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The WB's Tarzan

On some primal level, even the WB knows that its Tarzan just doesn't quite click. While not coming out and directly saying so, you can read between the lines when the "coming attractions" at the end exhorts you to watch "…in a couple of weeks."

Why not next week? There's an episode being shown. But it doesn't have the network's desperate ace-in-the-hole…the erstwhile warrior princess Lucy Lawless coming onboard as a series regular to help draw our attention from the pretty vacuum that is Travis Fimmel.

It's not that The WB's Tarzan sucks. Actually, though I wanted to hate it, there are parts that work. Clearly, though, the WB had to add in that possessive in the title so as not to be confused with Walt Disney's Tarzan or, heaven forbid, Edgar Rice Burroughs' Tarzan.

What the network has done that those other two have not was actually update the story, brutally ripping it from its quaint colonial origins as a tale set in deepest, darkest Africa (when you could get away with saying such a thing about Africa). Though we get a glimpse of Tarzan in his natural habitat in flashback, the only jungle the WB cares about is one of concrete and steel.

The opening establishes Tarzan as a sometime escapee from the Greystoke Corporation. As the episode unfolds we understand him to be heir to the multinational conglomerate, far more sensible to modern audiences than the landed title of Burroughs' original. While the young John Clayton (hey, they kept his real name!) had been thought lost and/or dead, his uncle Richard (Mitch Pileggi) has run the company. For years, though, Richard sought for proof of the final fate of his brother's family.

And though we know that Richard must have nefarious intentions, the script by Eric Kripke doesn't overplay it. Combined with Pileggi's experience as a man that keeps secrets well, this first episode even lets Richard seem somewhat well-meaning - except for the isolating John and trying to conduct medical experiments on him part. Though Tarzan argues that Richard didn't save him from the jungle - Richard, in fact, shot him not knowing what he was - the uncle's sins seem to be more based in a wealthy man's unconscious arrogance than outright evil.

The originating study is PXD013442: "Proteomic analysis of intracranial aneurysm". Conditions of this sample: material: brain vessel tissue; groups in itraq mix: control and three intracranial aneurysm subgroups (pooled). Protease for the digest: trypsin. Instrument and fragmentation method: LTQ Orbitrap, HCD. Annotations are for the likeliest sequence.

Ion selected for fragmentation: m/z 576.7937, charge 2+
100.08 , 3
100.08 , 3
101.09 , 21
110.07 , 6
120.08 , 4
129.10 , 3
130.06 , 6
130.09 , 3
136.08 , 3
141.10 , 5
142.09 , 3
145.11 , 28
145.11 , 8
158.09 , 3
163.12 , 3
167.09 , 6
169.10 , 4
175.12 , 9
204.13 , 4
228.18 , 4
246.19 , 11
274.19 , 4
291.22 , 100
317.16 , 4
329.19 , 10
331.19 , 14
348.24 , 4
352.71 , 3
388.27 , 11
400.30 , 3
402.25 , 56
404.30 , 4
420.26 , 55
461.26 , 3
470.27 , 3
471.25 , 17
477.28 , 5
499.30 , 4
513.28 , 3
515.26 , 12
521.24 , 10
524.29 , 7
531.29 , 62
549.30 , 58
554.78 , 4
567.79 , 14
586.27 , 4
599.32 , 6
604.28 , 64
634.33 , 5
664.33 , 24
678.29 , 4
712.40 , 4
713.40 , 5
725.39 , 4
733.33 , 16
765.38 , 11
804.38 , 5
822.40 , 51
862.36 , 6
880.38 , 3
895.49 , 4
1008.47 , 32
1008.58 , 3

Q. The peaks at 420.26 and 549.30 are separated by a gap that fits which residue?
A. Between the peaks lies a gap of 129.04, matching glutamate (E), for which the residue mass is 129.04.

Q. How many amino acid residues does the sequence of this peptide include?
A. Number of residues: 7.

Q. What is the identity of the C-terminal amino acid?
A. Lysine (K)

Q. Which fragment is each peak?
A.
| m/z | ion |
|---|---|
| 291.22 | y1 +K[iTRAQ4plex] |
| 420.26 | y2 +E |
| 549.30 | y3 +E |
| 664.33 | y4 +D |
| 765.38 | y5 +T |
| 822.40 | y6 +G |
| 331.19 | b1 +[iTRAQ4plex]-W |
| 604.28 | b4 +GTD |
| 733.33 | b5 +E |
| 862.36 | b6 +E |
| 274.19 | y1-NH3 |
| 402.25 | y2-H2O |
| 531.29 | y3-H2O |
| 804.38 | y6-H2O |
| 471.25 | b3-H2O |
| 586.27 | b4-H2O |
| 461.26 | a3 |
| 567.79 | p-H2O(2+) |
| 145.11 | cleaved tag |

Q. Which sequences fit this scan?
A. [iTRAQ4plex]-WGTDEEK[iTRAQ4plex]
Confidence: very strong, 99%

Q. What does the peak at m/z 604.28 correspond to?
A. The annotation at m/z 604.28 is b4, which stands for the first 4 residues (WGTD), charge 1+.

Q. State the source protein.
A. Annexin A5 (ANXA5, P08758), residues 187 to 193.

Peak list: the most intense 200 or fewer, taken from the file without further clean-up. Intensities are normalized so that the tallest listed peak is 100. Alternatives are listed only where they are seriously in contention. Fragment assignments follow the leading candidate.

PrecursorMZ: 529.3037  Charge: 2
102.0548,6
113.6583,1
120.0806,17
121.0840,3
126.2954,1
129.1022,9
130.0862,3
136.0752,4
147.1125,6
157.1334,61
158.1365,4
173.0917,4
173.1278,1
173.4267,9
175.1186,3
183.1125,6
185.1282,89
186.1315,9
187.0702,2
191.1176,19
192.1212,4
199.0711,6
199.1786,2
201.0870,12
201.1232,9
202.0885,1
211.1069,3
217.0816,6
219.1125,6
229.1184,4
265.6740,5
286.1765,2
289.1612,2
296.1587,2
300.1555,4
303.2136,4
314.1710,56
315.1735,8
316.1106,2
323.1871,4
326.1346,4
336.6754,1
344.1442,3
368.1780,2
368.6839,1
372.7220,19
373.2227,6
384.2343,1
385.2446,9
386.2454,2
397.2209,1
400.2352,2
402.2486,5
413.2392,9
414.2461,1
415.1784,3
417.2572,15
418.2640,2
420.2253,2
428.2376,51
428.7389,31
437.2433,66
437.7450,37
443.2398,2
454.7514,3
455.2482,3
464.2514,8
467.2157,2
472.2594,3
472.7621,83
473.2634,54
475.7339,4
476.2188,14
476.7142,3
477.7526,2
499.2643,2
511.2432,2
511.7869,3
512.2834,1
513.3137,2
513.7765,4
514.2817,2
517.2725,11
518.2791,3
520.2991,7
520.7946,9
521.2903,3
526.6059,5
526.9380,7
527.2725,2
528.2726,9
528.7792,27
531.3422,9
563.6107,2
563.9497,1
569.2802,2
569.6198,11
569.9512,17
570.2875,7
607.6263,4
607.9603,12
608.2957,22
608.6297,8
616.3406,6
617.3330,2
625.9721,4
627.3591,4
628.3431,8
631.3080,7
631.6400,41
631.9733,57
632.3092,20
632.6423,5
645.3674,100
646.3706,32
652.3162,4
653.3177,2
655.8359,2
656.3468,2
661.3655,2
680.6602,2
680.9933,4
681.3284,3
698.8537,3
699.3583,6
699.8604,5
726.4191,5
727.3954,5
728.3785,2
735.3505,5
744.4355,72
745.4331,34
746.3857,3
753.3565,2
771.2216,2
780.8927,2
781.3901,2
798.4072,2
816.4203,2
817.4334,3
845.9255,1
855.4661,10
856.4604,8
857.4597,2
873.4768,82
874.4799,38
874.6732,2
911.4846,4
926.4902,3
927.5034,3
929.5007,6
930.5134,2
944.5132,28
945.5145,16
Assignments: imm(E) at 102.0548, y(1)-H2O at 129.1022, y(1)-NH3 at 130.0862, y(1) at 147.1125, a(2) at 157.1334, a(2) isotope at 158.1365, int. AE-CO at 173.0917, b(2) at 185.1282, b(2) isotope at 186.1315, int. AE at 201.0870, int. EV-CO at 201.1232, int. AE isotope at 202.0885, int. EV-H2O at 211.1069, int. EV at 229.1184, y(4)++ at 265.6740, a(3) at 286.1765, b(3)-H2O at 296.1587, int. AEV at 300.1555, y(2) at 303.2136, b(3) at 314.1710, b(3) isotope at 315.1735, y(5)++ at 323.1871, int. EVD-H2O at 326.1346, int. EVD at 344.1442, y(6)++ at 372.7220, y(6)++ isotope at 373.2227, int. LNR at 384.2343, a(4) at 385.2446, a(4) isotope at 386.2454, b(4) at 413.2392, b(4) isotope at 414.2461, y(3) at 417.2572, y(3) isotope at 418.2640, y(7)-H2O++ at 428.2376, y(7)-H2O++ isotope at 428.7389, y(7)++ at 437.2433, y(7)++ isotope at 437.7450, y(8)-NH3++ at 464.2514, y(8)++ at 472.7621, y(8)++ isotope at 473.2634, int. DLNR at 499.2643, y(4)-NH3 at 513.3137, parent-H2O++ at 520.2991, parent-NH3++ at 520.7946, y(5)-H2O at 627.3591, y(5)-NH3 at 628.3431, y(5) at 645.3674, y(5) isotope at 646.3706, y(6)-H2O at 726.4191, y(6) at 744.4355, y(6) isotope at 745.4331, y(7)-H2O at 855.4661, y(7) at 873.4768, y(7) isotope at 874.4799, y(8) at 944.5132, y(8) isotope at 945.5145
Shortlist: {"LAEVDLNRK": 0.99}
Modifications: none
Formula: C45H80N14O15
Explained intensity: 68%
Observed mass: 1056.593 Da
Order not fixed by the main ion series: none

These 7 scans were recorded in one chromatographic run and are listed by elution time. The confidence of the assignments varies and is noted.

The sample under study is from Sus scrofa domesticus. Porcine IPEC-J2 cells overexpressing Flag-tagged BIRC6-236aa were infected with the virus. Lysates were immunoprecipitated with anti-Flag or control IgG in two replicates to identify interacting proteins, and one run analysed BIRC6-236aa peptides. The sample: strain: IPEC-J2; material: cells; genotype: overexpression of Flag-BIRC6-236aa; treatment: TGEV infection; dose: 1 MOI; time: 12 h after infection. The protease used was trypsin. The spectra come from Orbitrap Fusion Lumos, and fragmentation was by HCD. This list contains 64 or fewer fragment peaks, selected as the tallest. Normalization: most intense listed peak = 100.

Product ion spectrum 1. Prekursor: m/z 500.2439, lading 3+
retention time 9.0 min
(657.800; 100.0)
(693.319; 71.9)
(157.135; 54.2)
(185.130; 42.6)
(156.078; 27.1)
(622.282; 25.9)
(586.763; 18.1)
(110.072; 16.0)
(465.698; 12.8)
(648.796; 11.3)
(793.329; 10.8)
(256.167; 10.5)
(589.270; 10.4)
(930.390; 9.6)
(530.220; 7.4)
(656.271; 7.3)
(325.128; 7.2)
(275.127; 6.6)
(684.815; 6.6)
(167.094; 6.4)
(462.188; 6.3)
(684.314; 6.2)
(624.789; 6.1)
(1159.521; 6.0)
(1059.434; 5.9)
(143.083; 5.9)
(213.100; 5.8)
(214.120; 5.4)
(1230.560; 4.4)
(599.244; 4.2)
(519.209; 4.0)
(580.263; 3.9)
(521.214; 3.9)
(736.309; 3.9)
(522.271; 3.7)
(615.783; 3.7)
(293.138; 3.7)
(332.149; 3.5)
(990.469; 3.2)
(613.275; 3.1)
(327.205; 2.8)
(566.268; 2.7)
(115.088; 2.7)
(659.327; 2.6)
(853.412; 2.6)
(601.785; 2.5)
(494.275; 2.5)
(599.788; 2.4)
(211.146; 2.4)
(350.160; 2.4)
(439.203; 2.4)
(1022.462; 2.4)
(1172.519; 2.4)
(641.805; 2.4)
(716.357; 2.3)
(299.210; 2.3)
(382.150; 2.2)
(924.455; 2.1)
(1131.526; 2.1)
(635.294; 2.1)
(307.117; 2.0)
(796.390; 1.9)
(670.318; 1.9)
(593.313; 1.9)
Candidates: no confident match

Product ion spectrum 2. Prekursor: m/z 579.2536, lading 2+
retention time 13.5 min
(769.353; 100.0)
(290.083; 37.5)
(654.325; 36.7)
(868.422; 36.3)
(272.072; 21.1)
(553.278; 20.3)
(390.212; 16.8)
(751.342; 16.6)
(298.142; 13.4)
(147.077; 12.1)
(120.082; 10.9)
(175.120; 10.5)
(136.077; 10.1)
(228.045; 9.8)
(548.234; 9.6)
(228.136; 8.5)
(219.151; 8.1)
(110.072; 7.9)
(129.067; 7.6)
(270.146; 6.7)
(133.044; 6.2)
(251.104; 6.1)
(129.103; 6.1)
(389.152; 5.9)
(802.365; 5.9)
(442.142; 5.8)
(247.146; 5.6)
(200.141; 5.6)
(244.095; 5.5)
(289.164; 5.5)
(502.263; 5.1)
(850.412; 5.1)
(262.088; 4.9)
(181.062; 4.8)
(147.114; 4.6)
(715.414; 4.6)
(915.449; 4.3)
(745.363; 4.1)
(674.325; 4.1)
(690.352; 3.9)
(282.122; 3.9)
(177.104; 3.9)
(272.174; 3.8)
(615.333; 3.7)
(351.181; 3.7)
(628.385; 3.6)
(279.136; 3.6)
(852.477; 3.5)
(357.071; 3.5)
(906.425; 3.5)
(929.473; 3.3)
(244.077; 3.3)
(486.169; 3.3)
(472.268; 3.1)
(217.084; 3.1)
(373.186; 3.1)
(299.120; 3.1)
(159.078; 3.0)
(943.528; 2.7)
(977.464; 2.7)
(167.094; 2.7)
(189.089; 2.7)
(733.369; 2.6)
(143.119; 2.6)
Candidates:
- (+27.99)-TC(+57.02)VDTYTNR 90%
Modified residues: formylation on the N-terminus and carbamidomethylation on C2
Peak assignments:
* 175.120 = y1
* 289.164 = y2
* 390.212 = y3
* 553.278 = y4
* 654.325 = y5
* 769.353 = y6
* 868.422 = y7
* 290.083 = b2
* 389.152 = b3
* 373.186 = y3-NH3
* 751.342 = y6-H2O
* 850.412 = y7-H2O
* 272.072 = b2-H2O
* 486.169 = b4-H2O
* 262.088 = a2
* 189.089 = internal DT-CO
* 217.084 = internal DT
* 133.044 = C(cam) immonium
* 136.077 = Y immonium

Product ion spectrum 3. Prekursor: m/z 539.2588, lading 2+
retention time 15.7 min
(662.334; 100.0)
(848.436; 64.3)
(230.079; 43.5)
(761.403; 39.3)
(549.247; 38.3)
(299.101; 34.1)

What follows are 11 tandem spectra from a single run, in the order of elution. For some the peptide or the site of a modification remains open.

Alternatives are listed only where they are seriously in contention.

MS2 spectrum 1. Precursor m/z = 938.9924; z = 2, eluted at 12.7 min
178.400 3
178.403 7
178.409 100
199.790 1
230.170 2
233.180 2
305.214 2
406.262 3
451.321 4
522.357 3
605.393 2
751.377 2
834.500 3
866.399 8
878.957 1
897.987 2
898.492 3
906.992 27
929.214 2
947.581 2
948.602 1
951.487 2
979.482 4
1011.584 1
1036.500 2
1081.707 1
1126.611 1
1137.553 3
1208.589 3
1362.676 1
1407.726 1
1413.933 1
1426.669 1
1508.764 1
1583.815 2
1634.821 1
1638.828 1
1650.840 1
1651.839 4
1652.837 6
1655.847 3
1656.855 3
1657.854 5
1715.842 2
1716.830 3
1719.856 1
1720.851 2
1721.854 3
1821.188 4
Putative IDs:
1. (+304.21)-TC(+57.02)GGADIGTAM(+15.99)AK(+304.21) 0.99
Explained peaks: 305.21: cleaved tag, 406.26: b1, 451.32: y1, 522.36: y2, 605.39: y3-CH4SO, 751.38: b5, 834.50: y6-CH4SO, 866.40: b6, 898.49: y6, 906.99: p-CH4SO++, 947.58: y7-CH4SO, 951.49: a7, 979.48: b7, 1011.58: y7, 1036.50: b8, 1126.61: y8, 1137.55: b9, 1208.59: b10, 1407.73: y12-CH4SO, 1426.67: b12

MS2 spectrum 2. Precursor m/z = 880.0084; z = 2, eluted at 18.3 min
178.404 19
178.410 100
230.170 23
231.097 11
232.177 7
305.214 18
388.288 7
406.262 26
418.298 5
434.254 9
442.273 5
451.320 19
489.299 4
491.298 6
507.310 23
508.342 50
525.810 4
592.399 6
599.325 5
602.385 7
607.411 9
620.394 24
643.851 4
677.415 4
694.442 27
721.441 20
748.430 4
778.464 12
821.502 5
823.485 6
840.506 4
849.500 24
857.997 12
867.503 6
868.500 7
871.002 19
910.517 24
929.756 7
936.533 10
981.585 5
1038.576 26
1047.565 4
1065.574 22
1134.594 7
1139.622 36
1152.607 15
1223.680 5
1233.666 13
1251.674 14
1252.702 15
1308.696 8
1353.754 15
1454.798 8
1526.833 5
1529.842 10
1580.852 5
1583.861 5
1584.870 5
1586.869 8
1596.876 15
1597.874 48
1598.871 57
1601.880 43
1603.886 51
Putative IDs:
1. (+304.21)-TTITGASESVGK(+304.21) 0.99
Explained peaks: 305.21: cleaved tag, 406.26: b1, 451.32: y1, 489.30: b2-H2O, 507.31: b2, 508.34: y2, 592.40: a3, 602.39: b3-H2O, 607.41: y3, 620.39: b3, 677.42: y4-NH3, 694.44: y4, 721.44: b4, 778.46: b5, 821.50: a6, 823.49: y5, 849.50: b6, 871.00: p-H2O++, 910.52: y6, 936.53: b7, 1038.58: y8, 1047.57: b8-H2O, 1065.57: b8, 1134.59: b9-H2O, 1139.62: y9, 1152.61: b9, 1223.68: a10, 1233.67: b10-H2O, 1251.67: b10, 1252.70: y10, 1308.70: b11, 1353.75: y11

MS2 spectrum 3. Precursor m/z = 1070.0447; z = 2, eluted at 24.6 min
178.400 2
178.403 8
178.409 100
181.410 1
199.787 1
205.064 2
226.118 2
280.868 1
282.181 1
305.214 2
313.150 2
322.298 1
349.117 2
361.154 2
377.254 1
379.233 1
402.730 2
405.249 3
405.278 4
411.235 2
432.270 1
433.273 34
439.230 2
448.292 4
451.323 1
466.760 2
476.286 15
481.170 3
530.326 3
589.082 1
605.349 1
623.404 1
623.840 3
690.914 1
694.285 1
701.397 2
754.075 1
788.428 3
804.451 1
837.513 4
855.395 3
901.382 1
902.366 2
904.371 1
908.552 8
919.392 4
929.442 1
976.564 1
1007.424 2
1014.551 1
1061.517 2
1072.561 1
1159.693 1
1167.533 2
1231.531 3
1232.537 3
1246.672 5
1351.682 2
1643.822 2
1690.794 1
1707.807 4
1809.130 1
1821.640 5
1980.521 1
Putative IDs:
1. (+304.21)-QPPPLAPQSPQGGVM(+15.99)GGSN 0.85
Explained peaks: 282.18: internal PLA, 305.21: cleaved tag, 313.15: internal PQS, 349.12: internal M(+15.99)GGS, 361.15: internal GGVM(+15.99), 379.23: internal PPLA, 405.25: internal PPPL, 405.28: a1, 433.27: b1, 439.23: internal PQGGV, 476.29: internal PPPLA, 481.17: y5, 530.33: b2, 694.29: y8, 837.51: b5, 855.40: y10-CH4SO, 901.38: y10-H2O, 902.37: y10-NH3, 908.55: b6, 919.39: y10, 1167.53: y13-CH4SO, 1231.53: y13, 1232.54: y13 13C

In a lot of places, in fact, Kripke leaves things subtle, though he also has his fair share of lapses in logic. One unexpected escape from Greystoke by the lord of the jungle is somewhat understandable; that the script includes a second (and can't be bothered to show it), then even includes a similar escape from the NYPD, does not bode well for the formula of this series.

Along those formula lines is also the changing of Jane Porter's (Sarah Wayne Callies) line of work to being a cop. That part sits fairly easily, giving us a shorthand for her personality and why Tarzan would be attracted to it. But it also means that the series could easily devolve into "Jane gets in too deep and Tarzan comes and rescues her."

At least Callies comes off as strong without being annoyingly perky, and if she's not the most believable young female police detective in television history, she's certainly a step forward for a network that panders to the Sweet Valley High set. (Of course, we've got Jane's sister for that...)

And then there are those awful, obligatory WB slow pans around the lovers set to a pop song. A pop song the title of which I do not know, but do know that both Smallville and Birds of Prey used for the exact same effect. In other words, to bore comic book junkies and actual fans of the characters but entice the young girls who don't care that Fimmel has less emotional range than Derek Zoolander. They just want to see him sniff Jane's neck.

Therein lies the tragedy of this show. Fimmel may look the part (and I'll even argue that - not even Ron Ely was this Aryan in the role), but all he can do is look pretty. Most attempts at the Tarzan mythos have not required the most adept of actors, but after Christopher Lambert's turn in Greystoke and the soulfulness of Tony Goldwyn in the Disney version, we need a little more.

Instead, we get a Tarzan along the lines of Casper Von Dien's turn in the abominable Tarzan and the Lost City (hmmm…also a Warner product). The two do share in common a trait of wearing pants rather than loincloths. For gosh sakes, Fimmel was an underwear model - of all people, he should be used to traipsing around the city nearly naked.

What should be a key moment finds Tarzan wandering Times Square - lost, confused, and in wondering awe. On paper, it was probably a really good scene. He hears drumming, and finds an African-American percussion group performing. Crouching down, he becomes lost in the rhythm of his unseen memories (the only other hint as to what happened to him in the jungle). Fimmel can't carry off the scene; luckily, Callies shows that Jane understands the emotional significance of the moment.

Between Callies and Pileggi, this show could develop into something interesting. Jane knows Richard Clayton is hiding something, and can't seem to prove anything due to his being a leading figure in the city, a conflict so far more compelling to her than how John Clayton really became Tarzan. Perhaps everybody involved assumes we know that part of the story, so why bother with it?

"In a couple of weeks" (I don't know why the announcer saying that cracked me up, but it did) we'll get Lawless into the show, and seeing those three mix it up could prove worth following. But shouldn't we actually want to watch the title character?

Not so far.

Derek McCaw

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